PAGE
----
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Review: Chick Corea and Bela Fleck share common ground at UCLA

ReviewsCalvin Harris
Review: Chick Corea and Béla Fleck's performance includes playful stage banter built on mutual admiration.

If Chick Corea and Béla Fleck ever grow weary of touring the country and transfixing audiences with virtuoso musicianship, chances are a future as a two-man comedy team awaits.

While the idea of a piano-banjo duet recital may sound unconventional to some, Corea and Fleck have collaborated numerous times before. After appearing on each other's projects beginning in the mid-'90s, the two came together most prominently on  the 2007 album "The Enchantment," which somewhat counter-intuitively earned a pair of Latin Grammy awards for the celebrated artists' already crowded mantles.

But as if that track record weren't enough to justify a reprise at Royce Hall on Thursday night in a show presented by the Center for the Art of Performance, Corea and Fleck underscored their sympathetic sound with a playful stage banter built on mutual admiration.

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"Are you into playing this tune?" Fleck teased as he caught Corea sitting with his arms folded after his introduction to the song "Juno," a relatively new piece inspired by the birth of Fleck's son. Corea cheerfully played along for a bit before the duo finally charged through a piece that fell squarely in Fleck's bluegrass-fusion wheelhouse with a buoyant charm. At the finish of the piece, not for the first time, the two beamed and came together for a celebratory fist-bump.

In fact, as is often the case for Fleck's projects, his career-long expansion of the banjo's typical sound was the fulcrum that tilted the night beyond any preconceptions about how the two instruments would pair together. Often, the duo's interplay could resemble the elegant guitar-piano duets of Jim Hall and Bill Evans, or the impressionistic piano face-off concerts between Corea and Herbie Hancock.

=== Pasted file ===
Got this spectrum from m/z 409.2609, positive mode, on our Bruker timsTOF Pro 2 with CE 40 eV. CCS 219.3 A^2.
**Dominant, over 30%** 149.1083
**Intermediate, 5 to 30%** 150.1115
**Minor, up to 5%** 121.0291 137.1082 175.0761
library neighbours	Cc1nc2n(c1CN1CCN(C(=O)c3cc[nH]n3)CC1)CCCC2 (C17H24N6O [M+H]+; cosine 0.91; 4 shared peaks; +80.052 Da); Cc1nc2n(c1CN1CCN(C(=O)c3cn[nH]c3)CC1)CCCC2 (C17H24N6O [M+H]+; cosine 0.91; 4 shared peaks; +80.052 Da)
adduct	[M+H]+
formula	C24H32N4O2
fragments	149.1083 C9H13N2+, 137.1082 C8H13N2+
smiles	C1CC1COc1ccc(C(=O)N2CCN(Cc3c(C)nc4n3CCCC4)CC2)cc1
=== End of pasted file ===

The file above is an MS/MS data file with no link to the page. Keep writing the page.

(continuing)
The night began with the duo stride-for-stride in harmony for a flamenco-leaning piece from "The Enchantment," which not for the last time marked Corea as a lovely counterpoint to Fleck's more rustic drive. At a few points Corea pawed inside his piano to rumble a few bass strings, which added a welcome low-end counterweight to the piece before Fleck was off again, grinning with a look of mock-exhaustion as the piece sprinted to a close.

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After another endearingly goofy introduction, the anagrammatically titled Corea composition "Joban Dna Nopia" (it apparently took Fleck awhile to decode too) featured a jaunty piano melody that carried an off-center sort of swing for the duo to parry around, and Fleck's "Mountain" was one of the clear highlights as Corea's piano offered a game impression of a banjo's churn in a brilliant, Appalachian-shaded breakdown that briefly resembled a sort of Blue Note barn dance.

When Fleck took the lead, the night recalled his 1995 album "Tales from the Acoustic Planet," a captivating listen in its own right that featured Corea as a guest on three tracks. At others Corea took the set into a chamber-like feeling as with his piece "The Enchantment," which continued the night's flair for dazzlingly technical musicianship if at a more restrained pace. A contemplative second-set cover of Stevie Wonder's "Overjoyed" indicated the duo is still feeling for new ground to cover.

Though the two-hour set could inspire brief fantasies of a rhythm section to balance the night's trebley mix, often the performance felt like watching an evolving conversation, as complementary and bright as the stage banter. At the beginning of Corea's "Children's Song #6," the ideas were batted around quickly, and what began by resembling an off-the-cuff exchange grew in intensity as two virtuosos challenged each other.

"Hey, you guys survived!" Fleck enthused at the song's finish, perhaps wondering if the exchange was half as enjoyable for anyone else as it clearly was for the performers. He needn't have worried.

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Twitter: @chrisbarton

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